There are many ways of expression, not only through language and text communication, but also with the development and advancement of technology, even images can now become a medium of communication. To allow new immigrants to have more ways to express themselves, the New Immigrants Family Service Center in Taoyuan City (桃園市新住民聯合服務中心) organized a "Video Workshop for New Immigrants, New Second-Generation, and Migrant Workers" (新住民、新二代、移工 影像工作坊) to teach new immigrants photography skills and video editing techniques. Recently, the workshop ended after four months of courses, and held an achievement presentation to admire the videos produced by the new immigrants. The editor of [Taiwan Immigrants’ Global News Network] was fortunate to get in touch with Chin Na-Li (金娜麗), a new immigrant from Cambodia, who filmed "My 99 Minute Husband" (我的99分老公), and interviewed her about filming her journey to Taiwan.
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Taoyuan City New Immigrants Family Service Center held "Video Workshops for New Immigrants, Second Generation, and Migrant Workers". (Photo/Provided by Taoyuan New Immigrants Culture Hall)
Effort is the only way and is the best answer
In the film "My 99 Minutes Husband", Chin Na-Li narrated in fluent Mandarin her and her husband Chung Chi-Kang’s (鍾志剛) story. Chin Na-Li did not learn Mandarin after coming to Taiwan. She went to a Chinese school in Cambodia when she was a child and not only did she have to learn Mandarin, but also had to learn mathematics, history, geography etc. Not only is Chin Na-Li familiar with Mandarin, but she is also learning Taiwanese for her work and for her husband.
For Chin Na-Li, learning a language is difficult, but it will never be the reason for her to stop learning. Chin Na-Li came to Taiwan in 2003 and she was introduced to her husband through relatives and later they got married. When she first came to Taiwan, she often felt lonely because her husband and her in-laws were always busy at work, and she was a lonely "foreigner" in Taiwan. The loneliness of being unable to find someone to confide in often made Chin Na-Li feel uneasy. At that time, she not only had to take care of their one-year-old son but was also pregnant with a daughter who was about to be born.
Faced with fear and the unknown, Chin Na-Li once felt uneasy. Her parents in Cambodia came to Taiwan to assist in her post-partum confinement after she gave birth to her daughter. Her father also told Chin Na-Li, "You can go home if there is a need". However, Chin Na-Li was not willing to give up, she was not only thinking about her own flesh and blood, but she also wanted to work harder with her husband. Chin Na-Li said, "We change together through continuous communication and with the advice of elders."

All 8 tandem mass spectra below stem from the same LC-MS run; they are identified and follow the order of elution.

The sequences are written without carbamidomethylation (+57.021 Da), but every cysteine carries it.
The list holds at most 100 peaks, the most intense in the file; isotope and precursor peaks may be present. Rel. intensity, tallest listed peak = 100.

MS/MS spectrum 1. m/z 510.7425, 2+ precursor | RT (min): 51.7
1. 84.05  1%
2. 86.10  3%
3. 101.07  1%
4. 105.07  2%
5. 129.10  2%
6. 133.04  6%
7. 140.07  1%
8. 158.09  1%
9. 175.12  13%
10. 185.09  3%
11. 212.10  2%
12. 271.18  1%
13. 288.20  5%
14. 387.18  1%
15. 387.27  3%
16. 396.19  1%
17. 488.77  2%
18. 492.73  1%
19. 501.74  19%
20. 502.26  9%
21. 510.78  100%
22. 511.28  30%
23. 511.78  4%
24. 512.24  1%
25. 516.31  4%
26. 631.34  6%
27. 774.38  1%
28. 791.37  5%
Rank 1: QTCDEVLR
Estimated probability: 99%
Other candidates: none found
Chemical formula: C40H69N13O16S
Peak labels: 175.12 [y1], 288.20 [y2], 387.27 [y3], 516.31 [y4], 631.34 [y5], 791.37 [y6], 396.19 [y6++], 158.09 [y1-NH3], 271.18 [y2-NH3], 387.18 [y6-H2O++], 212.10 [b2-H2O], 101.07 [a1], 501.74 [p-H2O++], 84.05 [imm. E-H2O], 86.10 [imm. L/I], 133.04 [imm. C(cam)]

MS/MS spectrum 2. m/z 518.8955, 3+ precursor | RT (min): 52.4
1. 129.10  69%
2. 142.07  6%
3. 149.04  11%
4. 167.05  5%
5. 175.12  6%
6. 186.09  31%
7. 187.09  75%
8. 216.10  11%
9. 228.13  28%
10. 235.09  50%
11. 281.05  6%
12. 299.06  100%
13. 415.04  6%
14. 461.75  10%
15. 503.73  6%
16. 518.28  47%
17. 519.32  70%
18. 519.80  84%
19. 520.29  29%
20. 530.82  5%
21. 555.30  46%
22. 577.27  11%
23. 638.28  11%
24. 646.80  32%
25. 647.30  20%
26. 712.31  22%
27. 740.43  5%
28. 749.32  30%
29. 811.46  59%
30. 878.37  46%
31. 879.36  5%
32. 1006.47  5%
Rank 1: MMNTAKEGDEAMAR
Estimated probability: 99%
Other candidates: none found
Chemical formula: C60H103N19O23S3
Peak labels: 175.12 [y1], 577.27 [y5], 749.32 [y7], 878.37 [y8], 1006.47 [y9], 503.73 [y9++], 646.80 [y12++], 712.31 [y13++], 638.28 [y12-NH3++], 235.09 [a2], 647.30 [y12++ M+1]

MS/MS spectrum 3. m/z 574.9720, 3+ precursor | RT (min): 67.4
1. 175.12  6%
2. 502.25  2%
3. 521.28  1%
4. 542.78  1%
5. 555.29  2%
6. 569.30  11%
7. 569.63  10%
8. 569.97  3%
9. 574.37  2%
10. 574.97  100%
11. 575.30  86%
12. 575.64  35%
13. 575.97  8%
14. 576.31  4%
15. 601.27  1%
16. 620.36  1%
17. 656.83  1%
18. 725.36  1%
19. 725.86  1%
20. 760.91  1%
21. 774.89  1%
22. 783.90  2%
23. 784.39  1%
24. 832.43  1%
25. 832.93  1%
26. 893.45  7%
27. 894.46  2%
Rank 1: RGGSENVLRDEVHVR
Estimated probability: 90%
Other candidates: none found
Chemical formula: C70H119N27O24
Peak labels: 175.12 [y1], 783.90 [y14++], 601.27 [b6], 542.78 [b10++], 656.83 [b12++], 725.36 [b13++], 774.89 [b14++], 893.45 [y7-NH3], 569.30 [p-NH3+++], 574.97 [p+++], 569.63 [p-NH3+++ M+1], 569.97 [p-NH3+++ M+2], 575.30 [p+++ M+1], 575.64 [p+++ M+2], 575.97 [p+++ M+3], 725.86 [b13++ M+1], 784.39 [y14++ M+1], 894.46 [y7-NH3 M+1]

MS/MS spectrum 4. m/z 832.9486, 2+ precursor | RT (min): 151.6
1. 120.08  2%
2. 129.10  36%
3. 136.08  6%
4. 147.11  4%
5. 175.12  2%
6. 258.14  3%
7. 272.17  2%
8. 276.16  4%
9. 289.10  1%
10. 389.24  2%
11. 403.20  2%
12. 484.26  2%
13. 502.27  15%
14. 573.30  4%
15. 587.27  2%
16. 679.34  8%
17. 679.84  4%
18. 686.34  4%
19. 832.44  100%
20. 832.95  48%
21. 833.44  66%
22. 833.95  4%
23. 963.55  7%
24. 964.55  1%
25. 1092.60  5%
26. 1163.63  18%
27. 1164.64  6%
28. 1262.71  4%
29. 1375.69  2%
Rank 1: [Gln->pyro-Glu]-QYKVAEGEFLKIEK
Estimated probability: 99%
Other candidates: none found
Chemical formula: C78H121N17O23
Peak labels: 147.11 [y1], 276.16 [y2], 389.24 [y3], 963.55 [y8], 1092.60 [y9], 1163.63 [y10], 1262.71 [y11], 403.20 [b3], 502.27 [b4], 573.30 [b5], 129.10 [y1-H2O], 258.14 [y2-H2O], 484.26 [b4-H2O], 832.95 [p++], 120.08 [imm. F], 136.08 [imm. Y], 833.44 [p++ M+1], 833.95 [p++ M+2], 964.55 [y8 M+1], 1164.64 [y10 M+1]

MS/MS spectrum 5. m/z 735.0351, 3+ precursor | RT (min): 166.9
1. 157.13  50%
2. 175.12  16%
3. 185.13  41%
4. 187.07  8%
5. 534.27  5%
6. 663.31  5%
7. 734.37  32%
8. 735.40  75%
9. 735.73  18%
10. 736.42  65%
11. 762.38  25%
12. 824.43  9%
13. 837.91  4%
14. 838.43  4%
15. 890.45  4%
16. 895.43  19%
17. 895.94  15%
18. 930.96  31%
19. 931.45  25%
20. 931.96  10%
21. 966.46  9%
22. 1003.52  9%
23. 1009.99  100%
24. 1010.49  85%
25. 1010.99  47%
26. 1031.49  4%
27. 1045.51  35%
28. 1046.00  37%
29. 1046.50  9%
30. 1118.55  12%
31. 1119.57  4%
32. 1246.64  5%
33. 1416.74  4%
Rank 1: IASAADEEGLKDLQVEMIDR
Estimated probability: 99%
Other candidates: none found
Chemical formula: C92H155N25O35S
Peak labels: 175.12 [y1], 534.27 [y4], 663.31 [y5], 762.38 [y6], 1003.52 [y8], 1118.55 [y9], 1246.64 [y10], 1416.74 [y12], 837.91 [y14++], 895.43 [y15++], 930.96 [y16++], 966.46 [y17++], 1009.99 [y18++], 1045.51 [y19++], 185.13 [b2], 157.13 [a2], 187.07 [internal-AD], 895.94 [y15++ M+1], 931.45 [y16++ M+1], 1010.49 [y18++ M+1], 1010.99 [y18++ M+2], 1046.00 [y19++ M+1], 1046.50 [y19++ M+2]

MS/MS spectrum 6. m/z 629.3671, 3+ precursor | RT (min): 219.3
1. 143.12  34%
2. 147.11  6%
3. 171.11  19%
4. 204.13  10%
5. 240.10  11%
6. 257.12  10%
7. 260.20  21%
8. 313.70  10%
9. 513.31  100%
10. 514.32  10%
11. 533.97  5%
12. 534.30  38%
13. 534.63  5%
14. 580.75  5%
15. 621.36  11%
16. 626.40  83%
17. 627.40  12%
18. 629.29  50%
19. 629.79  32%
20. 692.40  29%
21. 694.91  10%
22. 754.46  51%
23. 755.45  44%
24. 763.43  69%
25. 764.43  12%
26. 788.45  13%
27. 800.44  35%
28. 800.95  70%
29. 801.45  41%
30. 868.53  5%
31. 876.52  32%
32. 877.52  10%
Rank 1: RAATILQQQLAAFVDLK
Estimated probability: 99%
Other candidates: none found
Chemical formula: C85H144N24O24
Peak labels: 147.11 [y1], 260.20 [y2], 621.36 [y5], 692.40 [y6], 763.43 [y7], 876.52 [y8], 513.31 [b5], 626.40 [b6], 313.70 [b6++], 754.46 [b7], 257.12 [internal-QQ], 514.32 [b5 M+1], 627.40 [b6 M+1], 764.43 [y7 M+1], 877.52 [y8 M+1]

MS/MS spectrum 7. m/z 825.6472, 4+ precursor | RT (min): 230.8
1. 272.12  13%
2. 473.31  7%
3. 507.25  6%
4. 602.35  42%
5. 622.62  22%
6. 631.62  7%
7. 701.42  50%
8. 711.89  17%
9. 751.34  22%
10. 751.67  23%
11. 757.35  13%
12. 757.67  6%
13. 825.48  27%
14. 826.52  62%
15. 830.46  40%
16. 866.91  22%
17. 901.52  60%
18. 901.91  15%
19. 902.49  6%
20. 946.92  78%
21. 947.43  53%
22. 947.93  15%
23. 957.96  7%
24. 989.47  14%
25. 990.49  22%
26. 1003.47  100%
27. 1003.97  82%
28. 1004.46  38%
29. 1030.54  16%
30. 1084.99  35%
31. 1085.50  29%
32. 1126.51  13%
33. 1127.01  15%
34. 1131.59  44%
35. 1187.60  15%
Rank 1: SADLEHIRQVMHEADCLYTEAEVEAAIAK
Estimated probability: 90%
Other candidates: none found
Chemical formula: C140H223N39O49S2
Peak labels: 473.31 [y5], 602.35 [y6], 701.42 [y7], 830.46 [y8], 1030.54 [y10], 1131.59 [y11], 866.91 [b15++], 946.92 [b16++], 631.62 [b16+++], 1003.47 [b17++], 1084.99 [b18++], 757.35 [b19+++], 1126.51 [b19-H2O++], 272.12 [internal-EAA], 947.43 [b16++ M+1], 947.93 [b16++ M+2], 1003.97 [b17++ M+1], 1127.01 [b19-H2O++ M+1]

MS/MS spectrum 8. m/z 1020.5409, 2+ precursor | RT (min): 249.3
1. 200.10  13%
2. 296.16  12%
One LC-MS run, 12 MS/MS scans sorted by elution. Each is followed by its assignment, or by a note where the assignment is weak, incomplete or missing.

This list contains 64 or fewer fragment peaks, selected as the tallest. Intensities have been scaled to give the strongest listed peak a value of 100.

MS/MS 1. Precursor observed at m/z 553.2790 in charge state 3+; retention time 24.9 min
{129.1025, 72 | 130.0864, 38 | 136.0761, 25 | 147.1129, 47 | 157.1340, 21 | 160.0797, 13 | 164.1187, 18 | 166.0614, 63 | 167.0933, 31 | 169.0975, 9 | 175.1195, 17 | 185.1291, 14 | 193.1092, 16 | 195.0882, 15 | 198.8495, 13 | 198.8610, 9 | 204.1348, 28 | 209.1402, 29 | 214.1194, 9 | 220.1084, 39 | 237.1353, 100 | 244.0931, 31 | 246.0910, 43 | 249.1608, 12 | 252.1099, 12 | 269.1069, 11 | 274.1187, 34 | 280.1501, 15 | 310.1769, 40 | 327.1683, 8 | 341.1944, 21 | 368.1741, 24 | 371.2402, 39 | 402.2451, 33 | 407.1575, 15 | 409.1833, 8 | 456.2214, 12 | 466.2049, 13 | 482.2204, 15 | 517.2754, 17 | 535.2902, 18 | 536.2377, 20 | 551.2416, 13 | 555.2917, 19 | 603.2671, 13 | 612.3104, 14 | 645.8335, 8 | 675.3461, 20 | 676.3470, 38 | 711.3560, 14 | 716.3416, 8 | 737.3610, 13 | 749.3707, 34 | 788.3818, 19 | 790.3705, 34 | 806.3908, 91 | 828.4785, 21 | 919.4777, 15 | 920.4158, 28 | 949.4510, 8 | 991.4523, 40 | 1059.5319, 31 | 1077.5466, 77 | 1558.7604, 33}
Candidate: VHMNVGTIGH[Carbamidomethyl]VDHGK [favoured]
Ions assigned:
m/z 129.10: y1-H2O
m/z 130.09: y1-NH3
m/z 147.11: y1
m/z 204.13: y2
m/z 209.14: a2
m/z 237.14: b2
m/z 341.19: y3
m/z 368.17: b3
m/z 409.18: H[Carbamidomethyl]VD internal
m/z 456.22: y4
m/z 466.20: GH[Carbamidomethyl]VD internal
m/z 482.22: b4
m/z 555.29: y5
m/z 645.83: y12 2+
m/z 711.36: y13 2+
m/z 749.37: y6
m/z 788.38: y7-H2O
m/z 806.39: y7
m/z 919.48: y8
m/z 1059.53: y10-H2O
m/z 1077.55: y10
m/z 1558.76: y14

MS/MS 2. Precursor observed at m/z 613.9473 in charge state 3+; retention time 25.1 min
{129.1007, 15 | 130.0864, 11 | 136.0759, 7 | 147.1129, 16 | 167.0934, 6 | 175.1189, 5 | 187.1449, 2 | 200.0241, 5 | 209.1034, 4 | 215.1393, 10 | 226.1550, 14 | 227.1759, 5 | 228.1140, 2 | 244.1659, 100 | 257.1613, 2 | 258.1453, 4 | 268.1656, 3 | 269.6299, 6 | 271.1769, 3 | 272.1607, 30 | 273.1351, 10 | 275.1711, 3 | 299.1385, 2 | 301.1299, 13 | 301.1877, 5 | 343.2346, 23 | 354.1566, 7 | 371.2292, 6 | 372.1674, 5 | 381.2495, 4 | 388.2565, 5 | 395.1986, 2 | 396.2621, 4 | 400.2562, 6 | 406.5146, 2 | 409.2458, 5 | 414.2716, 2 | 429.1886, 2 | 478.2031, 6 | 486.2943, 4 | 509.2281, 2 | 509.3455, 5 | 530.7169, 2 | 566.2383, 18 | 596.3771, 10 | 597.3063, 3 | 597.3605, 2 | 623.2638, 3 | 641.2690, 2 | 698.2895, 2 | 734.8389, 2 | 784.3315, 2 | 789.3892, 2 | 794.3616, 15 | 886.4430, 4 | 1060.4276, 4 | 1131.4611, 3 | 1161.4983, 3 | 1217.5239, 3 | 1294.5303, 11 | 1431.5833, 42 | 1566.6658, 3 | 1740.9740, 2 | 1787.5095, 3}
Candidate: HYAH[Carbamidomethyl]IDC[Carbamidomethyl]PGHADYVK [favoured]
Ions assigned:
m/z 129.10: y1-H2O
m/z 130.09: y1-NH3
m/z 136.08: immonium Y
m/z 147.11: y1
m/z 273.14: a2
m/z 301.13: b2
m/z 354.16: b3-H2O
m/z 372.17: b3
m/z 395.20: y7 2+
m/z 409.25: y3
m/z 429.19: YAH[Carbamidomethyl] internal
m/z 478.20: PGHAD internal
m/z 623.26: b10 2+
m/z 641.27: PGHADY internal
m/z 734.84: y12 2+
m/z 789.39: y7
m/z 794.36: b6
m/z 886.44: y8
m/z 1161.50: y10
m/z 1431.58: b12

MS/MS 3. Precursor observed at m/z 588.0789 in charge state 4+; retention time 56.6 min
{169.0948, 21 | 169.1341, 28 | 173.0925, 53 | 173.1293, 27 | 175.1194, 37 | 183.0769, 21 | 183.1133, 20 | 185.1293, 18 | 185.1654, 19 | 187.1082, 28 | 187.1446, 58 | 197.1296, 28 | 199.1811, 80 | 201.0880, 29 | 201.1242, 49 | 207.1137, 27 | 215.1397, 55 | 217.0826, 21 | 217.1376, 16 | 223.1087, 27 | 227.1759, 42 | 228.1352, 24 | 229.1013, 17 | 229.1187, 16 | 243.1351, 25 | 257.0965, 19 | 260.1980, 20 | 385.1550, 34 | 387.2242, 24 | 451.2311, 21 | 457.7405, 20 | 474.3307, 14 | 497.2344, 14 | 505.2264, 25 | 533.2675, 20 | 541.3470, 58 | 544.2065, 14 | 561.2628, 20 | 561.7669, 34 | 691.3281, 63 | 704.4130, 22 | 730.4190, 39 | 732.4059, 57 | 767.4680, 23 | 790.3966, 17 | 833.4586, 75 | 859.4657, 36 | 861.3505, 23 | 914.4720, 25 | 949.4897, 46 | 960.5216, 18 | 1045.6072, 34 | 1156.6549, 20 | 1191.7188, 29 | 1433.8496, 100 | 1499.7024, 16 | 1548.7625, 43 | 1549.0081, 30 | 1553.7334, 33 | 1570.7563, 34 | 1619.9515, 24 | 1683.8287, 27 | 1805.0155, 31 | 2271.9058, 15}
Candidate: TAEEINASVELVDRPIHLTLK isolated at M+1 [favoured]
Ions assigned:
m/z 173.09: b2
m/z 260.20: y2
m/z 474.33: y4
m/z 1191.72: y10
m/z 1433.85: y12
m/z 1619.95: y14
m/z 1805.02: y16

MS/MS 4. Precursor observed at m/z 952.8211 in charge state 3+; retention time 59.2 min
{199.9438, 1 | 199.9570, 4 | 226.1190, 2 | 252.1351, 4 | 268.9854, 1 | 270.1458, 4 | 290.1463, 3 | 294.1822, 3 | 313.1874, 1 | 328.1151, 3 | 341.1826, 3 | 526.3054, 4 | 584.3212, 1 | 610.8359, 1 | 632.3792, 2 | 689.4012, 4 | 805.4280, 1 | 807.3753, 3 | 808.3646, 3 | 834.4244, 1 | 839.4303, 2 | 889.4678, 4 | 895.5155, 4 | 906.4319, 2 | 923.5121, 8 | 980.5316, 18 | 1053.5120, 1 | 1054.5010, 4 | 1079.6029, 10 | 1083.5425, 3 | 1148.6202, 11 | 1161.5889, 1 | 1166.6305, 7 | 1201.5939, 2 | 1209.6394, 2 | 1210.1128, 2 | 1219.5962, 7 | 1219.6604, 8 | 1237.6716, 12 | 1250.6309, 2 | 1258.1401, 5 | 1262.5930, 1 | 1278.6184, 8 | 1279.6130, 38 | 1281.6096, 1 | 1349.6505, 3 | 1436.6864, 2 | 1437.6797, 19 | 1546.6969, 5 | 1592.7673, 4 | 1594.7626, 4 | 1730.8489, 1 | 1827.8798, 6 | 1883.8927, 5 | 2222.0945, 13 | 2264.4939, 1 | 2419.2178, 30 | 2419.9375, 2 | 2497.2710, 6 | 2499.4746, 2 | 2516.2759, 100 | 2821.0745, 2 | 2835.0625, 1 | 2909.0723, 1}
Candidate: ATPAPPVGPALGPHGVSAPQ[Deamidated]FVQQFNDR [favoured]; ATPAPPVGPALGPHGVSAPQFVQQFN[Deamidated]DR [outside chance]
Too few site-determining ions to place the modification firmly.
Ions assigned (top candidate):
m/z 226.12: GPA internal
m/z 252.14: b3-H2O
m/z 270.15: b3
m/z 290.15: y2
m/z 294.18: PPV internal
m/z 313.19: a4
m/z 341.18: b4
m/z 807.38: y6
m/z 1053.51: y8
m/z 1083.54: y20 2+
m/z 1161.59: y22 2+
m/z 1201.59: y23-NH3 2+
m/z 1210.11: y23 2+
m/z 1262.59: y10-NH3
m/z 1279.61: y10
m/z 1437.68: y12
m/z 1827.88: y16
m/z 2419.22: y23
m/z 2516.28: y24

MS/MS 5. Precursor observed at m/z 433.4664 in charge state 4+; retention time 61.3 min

Chin Na-Li (second from left) travels with her family. (Photo/Provided by Chin Na-Li)
An unexpected opportunity heats up the relationship between the two
Chin Na-Li, who refuses to give up and works hard, participated in this "New Immigrants, New Second Generation, Migrant Video Workshop" entirely by accident. She is not very interested in filming, but because she wants to learn the skills of taking pictures, hoping to take better pictures for the guests. Chin Na-Li told the editor that she was very distressed about the homework given by the teacher, and she thought of giving up. But considering the rare opportunity, and after many complaints and communication, her husband agreed to become the actor in her first film.
Chin Na-Li, who has lived in Taiwan for eighteen years, has travelled around Taiwan with her husband. She told the editor of [New Immigrants Global News Network] that she likes Taiwan's natural scenery the most, especially when walking in the mountains and forests, and looking at the vast sea of clouds, which makes her fall in love with Taiwan every time. In addition, Chin Na-Li also loves the warmth of Taiwanese people. "When I work, whether it is an elder or a guest, they will not tease or scold me because I don't know how to do the job". Chin Na-Li continued, with a smile, "Although it is inevitable that some customers will still tease or scold me, most of them are enthusiastic Taiwanese, willing to give me a chance to get familiar with the job, or they even take the trouble to teach me how to do it."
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After the workshop, the two loved to take pictures and videos more, leaving a memorable travel experience. (Photo/Provided by Chin Na-Li)
Fall in love with Taiwan and become a "new immigrant"
Not only that, but Chin Na-Li also likes how Taiwan cares for new immigrants. In addition to providing free courses, the government will also carefully remind new immigrants about life in Taiwan. Chin Na-Li felt very comfortable, and she gradually fell in love with Taiwan, and transformed from being a "foreigner" to become a "new immigrant."
After the epidemic slowed down, you can see Chung Chi-Kang, who drives a tour bus, taking care of the passengers’ safety, and Chin Na-Li, who talks and laughs freely with the passengers. The two have worked closely together to bring travelers an unforgettable trip that is a once in a lifetime travel experience.